The Killing fields of Korba

Vedanta AGM demo August 2014

This article, by Nostromo Research, first appeared on the Mines and Communities (MAC) website on 6 August 2014.

It’s not often that MAC can offer a true “exclusive” – something no-one else has yet published and which addresses one of the worst industrial disasters of the past five years, occurring in India in September 2009.

At least forty workers perished in this event’ perhaps significantly more, but much of the evidence which might confirm this, was “lost” or destroyed shortly after the disaster.

Findings of a 32-month judicial Inquiry into the circumstances of the disaster were suppressed by a court order obtained by the very company which was primarily indicted for causing it.

That company is Vedanta Resources plc, which last week celebrated the 10th anniversary of its listing in 2003 on the London Stock Exchange (see: London Calling on Vedanta’s tenth anniversary).

The report can be downloaded as a pdf file here.

Editorial note: As stated in the following press release, the report was presented to Vedanta’s board at its 1 August 2014 AGM in London.

Chairman Anil Agarwal claimed that the report was “sub judice”. But it was pointed out that this ruling, made by a court in India, did not apply to the report’s publication in the UK (or indeed outside of India).

That point was accepted by Vedanta’s newly-apponted CEO, Tom Albanese, who confessed that he had only read “parts” of the report and promised that he would respond to it, once he had read it in full, along with ‘other’ reports into the disaster (which he didn’t name).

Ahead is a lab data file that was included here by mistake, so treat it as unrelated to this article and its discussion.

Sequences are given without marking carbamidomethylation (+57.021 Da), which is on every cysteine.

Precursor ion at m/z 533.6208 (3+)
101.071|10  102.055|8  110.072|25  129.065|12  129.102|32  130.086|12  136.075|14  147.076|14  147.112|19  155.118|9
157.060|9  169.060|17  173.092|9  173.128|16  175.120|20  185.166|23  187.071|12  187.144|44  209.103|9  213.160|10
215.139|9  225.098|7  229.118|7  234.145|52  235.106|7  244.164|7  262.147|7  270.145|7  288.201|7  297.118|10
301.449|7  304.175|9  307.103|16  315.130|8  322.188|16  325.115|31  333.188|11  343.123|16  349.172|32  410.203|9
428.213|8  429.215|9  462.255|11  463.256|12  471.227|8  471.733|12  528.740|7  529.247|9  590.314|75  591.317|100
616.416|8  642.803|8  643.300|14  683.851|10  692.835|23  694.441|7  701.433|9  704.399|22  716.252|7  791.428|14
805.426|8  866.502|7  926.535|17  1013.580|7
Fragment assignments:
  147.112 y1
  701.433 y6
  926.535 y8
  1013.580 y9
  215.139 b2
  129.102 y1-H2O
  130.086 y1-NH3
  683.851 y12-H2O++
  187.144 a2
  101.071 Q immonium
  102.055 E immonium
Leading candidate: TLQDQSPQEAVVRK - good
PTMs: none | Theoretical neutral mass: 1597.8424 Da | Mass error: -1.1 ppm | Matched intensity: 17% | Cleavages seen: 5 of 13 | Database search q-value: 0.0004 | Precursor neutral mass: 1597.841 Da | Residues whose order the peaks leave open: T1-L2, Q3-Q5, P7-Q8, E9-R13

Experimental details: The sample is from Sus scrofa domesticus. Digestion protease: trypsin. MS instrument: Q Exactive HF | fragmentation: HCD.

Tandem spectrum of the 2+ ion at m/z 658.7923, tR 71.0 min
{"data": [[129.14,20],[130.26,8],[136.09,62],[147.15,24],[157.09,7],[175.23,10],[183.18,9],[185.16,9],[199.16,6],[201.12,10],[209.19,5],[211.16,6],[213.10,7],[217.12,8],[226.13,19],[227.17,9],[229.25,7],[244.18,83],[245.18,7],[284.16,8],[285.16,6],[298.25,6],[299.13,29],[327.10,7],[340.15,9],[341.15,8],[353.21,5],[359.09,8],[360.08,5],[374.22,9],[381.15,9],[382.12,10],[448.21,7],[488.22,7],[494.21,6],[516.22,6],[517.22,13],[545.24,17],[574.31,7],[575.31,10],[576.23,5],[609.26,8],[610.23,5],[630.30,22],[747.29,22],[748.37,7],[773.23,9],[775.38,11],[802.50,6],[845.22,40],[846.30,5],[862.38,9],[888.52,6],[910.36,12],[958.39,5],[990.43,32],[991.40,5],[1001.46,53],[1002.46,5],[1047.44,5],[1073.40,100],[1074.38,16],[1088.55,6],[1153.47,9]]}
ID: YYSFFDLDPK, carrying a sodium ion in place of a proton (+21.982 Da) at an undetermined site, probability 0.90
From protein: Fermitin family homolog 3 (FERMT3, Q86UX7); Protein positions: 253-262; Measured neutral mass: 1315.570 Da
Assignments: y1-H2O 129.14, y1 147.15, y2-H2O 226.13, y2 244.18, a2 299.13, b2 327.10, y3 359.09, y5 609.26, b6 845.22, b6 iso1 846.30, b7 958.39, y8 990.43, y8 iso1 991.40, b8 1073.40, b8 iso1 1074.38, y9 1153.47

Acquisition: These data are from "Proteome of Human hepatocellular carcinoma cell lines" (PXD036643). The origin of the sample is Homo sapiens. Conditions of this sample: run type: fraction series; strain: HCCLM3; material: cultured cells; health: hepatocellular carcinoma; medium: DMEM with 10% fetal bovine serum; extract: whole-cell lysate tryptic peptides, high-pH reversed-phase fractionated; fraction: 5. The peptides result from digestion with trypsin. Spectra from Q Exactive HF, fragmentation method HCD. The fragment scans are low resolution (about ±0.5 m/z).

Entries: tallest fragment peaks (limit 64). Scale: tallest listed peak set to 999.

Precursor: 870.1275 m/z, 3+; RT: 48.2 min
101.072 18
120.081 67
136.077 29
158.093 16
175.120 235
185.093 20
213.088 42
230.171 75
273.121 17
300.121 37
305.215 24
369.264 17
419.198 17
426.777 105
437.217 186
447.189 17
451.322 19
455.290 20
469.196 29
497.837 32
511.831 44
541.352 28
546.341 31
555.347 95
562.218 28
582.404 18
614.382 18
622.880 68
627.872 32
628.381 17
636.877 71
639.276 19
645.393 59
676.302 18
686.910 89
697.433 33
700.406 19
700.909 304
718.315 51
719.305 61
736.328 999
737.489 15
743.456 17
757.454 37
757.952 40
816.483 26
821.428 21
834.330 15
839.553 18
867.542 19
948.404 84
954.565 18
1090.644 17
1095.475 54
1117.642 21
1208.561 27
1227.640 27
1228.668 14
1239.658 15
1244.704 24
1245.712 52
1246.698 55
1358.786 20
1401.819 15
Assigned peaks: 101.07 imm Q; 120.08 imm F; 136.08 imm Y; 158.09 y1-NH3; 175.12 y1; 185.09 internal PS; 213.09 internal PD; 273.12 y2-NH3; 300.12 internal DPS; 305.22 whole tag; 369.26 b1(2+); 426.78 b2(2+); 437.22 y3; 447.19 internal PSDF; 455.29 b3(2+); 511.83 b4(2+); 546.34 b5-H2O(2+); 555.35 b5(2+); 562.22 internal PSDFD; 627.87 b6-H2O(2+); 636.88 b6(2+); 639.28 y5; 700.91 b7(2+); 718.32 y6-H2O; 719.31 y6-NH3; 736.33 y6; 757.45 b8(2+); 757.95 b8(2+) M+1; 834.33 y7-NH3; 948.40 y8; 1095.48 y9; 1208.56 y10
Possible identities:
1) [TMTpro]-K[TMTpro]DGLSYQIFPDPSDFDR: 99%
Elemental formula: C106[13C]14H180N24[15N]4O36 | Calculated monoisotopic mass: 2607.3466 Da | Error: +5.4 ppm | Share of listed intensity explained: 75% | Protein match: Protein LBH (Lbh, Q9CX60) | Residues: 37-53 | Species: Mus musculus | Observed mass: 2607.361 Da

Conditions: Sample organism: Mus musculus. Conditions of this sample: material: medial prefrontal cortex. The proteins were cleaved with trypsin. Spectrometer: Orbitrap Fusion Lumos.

The Killing fields of Korba

Nostromo Research

5 August 2014

Almost five years ago, in September 2009, at least forty workers died when a chimney suddenly collapsed at Korba in the Indian state of Chhattisgarh.

The chimney was being constructed to serve a coal-fired power plant for the British mining company, Vedanta.

The following month, the state government set up a Commission of Inquiry into the disaster, under a regional and sessions judge, Sandeep Bakshi.

After an investigation lasting 32 months (sic), Judge Bakshi delivered his report to the government in August 2012.

It charged the chimney’s Chinese contractor, an Indian subcontractor. and Vedanta’s subsidiary BALCO, with numerous violations of safety regulations, poor construction methods and use of sub-standard materials.

BALCO was singled out by Judge Bakshi in no uncertain terms:

“Compliance with all the statutory requirements for the construction of the chimney was the responsibility of BALCO and the responsibility of determining the safety measures was also that of BALCO, because BALCO was the owner of the Project”.

Report suppressed

Soon after Judge Bakshi had submitted his report in its original Hindi, Vedanta went to the Chhattisgarh high court and secured a stay order on its publication, arguing that it did not afford BALCO a sufficient right of reply to allegations made in it.

And, last Friday, August 1, at Vedanta’s Annual General Meeting, company chairman, Anil Agarwal, insisted that the report remained “sub judice” in India.

Nonetheless, a copy of the complete report was leaked to London-based Nostromo Research earlier this year and then translated into English.

The report can be downloaded as a pdf file here.

This version was presented to the Vedanta board last week and it is now being released on-line

A full response from Vedanta to the extremely serious allegations contained in the report is now awaited.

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